A dispute over light rail cars is testing whether Los Angeles Mayor Antonio Villaraigosa is up to the job of shepherding the federal recession relief coming this way.
I know that it is widely believed that the mayor doesn’t have power, except to show up at events and smile. But he has plenty of power especially when it comes to distributing the money from Washington, and he should be held accountable for the way he does it.
As reported by the Times' Steve Hymon in the L.A. Now blog Feb. 10, a light rail manufacturing firm, AnsaldoBreda, has offered to move manufacturing facilities here from Pittsburg, Calif. and Italy if the Metropolitan Transportation Authority buys 300 rail cars at a cost of more than $300 million. The company said the plant and company headquarters would “generate approximately 5,000 jobs.”
Sounds like a good deal in an area where unemployment is rising above 10 per cent. But here comes the MTA bureaucracy. The MTA has reopened bidding on the cars rather than giving AnsaldoBreda the go ahead. The MTA staff said the AnsaldoBreda cars didn’t meet specifications, and the company was late in delivering a previous order of cars due by May 2007. Mike Cannell, MTA general manager for rail, said train doors opened too soon. Others complained the seats are too narrow.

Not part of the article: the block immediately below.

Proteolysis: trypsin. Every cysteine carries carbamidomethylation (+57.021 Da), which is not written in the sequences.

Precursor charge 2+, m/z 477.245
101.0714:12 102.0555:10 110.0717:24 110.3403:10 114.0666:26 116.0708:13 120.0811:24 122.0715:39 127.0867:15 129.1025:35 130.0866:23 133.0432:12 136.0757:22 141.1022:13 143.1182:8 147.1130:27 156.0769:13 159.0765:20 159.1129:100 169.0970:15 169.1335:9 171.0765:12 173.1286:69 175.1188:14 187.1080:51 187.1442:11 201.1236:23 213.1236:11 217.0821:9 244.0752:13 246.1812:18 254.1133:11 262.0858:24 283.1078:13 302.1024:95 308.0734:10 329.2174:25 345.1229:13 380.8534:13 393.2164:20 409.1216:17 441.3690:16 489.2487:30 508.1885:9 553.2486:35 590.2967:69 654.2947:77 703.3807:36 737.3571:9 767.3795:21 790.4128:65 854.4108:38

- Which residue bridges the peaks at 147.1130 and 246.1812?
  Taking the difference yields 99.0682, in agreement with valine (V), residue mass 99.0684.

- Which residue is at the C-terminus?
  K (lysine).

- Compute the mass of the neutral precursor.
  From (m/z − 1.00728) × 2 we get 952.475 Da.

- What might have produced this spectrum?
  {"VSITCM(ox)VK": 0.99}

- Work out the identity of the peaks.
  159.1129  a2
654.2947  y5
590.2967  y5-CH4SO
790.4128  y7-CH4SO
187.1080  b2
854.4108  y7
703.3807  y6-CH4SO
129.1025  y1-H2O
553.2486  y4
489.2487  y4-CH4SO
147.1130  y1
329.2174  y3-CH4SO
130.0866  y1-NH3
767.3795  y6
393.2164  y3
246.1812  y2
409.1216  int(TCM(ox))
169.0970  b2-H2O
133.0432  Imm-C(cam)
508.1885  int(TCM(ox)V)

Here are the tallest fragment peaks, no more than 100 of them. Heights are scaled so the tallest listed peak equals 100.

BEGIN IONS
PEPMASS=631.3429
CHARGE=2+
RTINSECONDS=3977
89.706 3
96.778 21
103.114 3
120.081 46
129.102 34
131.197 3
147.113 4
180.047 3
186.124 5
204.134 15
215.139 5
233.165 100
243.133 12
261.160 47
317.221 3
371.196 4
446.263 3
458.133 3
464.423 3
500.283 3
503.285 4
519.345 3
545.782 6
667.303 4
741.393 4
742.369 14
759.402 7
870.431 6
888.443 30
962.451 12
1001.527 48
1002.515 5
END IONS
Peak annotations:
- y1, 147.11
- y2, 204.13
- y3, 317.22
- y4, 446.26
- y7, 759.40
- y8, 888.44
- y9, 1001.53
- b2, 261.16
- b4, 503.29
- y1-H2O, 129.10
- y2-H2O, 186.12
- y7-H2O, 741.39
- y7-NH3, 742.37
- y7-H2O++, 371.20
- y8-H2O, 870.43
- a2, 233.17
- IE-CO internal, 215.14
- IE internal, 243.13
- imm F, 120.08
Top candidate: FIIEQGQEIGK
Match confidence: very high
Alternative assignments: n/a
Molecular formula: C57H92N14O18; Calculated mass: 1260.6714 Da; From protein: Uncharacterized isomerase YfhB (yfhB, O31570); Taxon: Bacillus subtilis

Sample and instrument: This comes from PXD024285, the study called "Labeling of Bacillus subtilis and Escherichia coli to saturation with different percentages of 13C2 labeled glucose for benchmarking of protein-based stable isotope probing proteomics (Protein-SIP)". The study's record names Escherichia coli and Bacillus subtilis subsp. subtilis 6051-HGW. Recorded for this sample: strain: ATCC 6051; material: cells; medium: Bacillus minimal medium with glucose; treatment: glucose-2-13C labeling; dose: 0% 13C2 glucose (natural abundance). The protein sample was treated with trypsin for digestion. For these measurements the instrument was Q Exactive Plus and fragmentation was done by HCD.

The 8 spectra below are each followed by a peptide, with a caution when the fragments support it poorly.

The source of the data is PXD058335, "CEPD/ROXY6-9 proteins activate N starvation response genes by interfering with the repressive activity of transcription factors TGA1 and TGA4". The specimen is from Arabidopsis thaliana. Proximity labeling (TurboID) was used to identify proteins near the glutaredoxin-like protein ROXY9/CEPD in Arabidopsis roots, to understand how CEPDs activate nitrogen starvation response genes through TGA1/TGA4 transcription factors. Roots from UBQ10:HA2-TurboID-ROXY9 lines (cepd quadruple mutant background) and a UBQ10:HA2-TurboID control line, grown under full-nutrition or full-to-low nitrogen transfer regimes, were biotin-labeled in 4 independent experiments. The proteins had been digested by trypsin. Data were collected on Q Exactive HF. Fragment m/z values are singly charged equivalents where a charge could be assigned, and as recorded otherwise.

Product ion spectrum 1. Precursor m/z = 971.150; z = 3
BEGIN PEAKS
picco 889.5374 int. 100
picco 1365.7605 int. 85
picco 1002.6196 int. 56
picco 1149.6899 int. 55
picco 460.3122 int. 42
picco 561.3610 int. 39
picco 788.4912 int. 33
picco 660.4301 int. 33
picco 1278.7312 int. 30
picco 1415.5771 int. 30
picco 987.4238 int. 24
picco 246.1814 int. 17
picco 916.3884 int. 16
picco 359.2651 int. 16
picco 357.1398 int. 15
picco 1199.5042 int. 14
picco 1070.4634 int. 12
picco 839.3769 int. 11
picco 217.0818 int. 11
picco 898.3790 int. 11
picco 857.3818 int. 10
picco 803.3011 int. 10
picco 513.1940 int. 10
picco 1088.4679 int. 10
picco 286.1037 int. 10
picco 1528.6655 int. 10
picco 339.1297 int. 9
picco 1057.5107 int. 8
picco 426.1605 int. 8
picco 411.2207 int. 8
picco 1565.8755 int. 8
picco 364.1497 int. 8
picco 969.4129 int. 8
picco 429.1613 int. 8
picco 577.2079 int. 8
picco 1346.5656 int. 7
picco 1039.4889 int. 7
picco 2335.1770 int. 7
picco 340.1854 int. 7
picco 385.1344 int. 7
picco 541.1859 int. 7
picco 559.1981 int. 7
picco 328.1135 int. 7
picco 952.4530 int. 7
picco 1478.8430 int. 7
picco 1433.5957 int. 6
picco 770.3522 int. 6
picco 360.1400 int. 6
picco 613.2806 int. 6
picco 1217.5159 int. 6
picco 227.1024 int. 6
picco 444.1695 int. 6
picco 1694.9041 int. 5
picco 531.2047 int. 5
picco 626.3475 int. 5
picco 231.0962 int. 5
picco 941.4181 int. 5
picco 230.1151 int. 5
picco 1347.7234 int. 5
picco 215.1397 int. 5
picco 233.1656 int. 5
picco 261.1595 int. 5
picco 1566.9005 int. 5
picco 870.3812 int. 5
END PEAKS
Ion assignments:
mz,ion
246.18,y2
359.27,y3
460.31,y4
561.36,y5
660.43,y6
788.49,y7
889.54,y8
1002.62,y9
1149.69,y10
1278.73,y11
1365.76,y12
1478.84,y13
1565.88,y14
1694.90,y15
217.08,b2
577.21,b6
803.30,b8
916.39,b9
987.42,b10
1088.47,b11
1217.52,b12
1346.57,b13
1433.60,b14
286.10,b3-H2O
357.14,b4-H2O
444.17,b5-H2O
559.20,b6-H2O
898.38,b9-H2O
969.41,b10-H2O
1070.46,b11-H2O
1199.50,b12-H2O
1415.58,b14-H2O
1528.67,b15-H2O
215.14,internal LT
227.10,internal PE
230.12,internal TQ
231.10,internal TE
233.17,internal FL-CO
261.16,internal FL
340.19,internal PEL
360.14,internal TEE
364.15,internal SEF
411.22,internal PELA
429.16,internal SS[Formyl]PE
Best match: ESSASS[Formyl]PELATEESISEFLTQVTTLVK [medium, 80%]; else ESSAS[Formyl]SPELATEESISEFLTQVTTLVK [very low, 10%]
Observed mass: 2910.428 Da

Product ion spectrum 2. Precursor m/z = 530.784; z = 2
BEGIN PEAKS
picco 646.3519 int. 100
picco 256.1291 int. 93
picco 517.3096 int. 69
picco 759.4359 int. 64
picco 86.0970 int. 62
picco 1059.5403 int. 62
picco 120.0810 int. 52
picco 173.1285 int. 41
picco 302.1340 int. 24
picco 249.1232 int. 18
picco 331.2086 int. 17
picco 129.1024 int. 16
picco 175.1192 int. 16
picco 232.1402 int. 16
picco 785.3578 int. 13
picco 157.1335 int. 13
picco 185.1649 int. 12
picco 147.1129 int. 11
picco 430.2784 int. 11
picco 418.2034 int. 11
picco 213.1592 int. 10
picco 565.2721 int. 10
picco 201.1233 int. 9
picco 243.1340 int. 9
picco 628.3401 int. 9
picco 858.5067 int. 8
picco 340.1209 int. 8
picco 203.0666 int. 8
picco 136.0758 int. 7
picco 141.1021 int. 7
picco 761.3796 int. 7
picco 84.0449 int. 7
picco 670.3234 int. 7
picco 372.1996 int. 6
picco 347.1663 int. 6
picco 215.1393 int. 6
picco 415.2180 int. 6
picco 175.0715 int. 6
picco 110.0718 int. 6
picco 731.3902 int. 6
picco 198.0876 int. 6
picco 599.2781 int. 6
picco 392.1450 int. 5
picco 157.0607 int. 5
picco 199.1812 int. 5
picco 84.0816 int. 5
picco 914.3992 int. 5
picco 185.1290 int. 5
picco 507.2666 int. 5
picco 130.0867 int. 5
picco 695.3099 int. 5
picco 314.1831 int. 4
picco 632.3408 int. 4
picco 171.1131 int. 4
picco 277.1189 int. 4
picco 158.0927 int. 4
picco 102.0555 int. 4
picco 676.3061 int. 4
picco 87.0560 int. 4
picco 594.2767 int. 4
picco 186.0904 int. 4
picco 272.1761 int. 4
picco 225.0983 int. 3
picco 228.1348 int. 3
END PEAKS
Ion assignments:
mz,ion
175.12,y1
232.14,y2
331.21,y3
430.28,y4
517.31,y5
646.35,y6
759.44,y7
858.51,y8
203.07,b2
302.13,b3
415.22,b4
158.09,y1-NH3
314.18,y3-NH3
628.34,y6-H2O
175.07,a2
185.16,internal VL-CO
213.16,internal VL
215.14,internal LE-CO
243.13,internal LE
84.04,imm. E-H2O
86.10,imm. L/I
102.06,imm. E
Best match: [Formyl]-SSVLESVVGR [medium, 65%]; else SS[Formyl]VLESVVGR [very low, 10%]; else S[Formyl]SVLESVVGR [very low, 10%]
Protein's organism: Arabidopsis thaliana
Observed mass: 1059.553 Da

Fabio Ficano, AnsaldoBreda’s director of government affairs, told the New York Times that Cannell’s attitude was influenced by the fact that his son works for Siemens, which is competing for the car contract. Nonsense, replied Cannell, who said his son works for a Siemens Energy, unconnected to the light rail car division.
The mayor is head of the MTA board and appoints a few other members. He’ll have a lot of clout when it comes to deciding which company wins, and he knows there are a lot of jobs at stake. Richard Katz, a Villaraigosa appointee to the MTA board, told me the mayor’s office is now trying to determine whether “the (car manufacturing) jobs are real or permanent and can the company fulfill its obligations.”
A total of $8.5 billion in the recovery bill has been allocated to mass transit around the country and a good-sized portion should be coming here. Combined with funds from the passage of the half-cent sales tax increase last year, mass transit should be getting a boost for improving service and creating jobs.
This is Villaraigosa’s first big chance to show whether he’s tough and skillful enough to cut through the bureaucracy and put the recovery money to work quickly on the light rail cars and the many other projects to come.